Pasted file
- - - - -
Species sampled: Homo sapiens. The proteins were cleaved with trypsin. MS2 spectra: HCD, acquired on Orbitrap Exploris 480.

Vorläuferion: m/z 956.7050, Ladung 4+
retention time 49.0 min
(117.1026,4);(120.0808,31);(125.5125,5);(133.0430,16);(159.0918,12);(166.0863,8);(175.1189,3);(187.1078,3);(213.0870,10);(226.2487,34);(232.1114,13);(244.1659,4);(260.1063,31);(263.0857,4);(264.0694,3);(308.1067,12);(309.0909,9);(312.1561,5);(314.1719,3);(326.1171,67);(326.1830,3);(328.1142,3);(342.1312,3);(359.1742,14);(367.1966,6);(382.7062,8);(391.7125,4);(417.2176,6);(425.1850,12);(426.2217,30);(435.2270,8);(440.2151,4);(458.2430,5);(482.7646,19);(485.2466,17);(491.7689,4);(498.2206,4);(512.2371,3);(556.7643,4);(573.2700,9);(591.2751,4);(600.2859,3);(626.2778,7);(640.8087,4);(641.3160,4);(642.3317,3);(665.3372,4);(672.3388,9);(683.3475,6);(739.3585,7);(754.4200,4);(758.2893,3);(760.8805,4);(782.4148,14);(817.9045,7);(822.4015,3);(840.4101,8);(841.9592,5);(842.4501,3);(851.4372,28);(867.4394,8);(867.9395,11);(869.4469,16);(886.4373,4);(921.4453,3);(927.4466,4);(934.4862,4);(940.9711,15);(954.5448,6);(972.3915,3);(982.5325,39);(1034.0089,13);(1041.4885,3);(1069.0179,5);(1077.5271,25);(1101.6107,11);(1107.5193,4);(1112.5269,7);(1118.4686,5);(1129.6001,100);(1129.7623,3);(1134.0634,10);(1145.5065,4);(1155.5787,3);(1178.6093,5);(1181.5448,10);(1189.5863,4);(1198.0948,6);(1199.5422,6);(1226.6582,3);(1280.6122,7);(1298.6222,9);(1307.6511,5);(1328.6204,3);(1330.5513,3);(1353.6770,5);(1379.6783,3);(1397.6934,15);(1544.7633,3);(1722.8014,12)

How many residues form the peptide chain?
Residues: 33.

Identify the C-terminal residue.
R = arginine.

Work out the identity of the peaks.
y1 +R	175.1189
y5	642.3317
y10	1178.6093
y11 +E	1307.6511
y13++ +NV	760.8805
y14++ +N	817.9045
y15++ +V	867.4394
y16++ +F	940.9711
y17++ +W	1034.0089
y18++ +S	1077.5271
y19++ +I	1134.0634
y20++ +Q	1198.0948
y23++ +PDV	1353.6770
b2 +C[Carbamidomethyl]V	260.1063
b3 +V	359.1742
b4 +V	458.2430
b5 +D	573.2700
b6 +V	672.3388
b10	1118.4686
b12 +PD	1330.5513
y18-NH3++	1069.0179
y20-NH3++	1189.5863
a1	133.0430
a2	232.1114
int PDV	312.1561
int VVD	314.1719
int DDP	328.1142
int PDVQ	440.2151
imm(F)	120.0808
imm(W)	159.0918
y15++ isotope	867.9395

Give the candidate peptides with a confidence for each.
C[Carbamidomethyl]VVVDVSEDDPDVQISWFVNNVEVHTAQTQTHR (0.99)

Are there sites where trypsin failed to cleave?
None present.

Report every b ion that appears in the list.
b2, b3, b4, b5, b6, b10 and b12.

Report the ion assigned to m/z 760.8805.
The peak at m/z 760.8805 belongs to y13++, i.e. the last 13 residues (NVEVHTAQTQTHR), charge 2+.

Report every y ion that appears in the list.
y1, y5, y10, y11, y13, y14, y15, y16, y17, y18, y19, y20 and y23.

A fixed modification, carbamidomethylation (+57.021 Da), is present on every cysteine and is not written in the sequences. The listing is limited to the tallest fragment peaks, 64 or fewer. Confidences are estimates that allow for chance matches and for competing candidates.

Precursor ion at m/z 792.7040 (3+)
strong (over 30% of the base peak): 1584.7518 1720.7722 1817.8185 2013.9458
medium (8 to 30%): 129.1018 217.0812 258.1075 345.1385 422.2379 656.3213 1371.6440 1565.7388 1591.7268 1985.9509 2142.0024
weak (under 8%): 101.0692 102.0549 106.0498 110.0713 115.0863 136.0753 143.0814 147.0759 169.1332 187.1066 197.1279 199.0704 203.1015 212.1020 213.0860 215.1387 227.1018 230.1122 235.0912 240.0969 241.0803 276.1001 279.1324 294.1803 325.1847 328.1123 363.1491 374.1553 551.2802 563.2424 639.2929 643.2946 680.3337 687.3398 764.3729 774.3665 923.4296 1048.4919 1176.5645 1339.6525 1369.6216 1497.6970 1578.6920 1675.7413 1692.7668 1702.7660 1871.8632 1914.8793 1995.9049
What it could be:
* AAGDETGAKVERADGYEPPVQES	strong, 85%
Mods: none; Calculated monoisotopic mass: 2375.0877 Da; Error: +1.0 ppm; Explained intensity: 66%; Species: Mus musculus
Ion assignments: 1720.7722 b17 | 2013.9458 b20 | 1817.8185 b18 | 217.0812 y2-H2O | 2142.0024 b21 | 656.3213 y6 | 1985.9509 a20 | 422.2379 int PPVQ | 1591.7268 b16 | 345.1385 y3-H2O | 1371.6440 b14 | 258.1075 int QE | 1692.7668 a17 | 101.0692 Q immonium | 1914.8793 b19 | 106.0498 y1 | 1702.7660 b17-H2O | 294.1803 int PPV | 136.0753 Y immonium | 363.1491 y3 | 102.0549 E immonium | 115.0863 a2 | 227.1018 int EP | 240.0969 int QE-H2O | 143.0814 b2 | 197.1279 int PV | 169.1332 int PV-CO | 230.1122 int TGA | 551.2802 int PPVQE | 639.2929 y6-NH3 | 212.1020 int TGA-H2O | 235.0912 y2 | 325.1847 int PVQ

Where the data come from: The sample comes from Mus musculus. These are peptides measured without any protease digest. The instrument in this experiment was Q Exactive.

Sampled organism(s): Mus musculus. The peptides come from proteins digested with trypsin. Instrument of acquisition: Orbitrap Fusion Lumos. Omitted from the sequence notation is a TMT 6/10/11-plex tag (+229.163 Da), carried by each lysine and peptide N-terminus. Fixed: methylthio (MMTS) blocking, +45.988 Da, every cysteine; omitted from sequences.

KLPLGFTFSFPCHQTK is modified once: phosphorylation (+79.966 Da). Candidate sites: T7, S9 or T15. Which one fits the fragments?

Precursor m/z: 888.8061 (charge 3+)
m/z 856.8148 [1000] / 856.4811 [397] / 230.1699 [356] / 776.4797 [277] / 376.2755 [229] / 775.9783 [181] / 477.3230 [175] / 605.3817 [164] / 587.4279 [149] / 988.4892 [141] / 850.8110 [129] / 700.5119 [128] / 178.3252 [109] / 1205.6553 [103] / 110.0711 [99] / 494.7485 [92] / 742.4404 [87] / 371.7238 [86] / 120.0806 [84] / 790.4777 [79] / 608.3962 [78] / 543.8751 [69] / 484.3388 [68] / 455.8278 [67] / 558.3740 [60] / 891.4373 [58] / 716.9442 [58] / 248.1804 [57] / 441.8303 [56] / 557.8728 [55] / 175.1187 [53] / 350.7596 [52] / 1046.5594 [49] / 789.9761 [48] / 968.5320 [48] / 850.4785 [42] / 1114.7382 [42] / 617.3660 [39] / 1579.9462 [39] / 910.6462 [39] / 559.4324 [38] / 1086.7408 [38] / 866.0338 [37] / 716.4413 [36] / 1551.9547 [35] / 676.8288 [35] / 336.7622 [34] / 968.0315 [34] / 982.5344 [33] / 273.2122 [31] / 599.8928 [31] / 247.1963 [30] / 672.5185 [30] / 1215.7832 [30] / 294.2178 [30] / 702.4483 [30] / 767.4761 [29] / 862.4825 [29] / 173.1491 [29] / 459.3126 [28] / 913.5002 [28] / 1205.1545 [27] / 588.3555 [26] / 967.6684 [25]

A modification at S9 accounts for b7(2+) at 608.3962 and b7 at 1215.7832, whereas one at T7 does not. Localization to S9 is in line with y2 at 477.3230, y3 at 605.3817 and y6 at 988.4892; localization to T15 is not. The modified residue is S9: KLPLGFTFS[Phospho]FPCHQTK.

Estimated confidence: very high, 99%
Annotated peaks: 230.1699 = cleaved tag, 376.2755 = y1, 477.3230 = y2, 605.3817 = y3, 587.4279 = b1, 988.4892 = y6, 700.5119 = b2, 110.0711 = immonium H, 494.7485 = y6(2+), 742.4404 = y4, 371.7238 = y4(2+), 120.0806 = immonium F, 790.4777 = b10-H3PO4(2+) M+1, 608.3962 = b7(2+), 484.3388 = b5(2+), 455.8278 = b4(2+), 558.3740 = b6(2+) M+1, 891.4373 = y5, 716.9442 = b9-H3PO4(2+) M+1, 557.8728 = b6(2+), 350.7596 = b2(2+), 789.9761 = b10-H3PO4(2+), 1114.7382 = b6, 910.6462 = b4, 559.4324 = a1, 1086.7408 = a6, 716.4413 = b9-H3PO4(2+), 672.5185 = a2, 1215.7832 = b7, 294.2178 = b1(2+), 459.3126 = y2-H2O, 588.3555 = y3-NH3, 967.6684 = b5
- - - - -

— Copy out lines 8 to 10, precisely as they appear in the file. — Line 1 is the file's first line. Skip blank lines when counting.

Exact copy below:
R = arginine.

Work out the identity of the peaks.
y1 +R	175.1189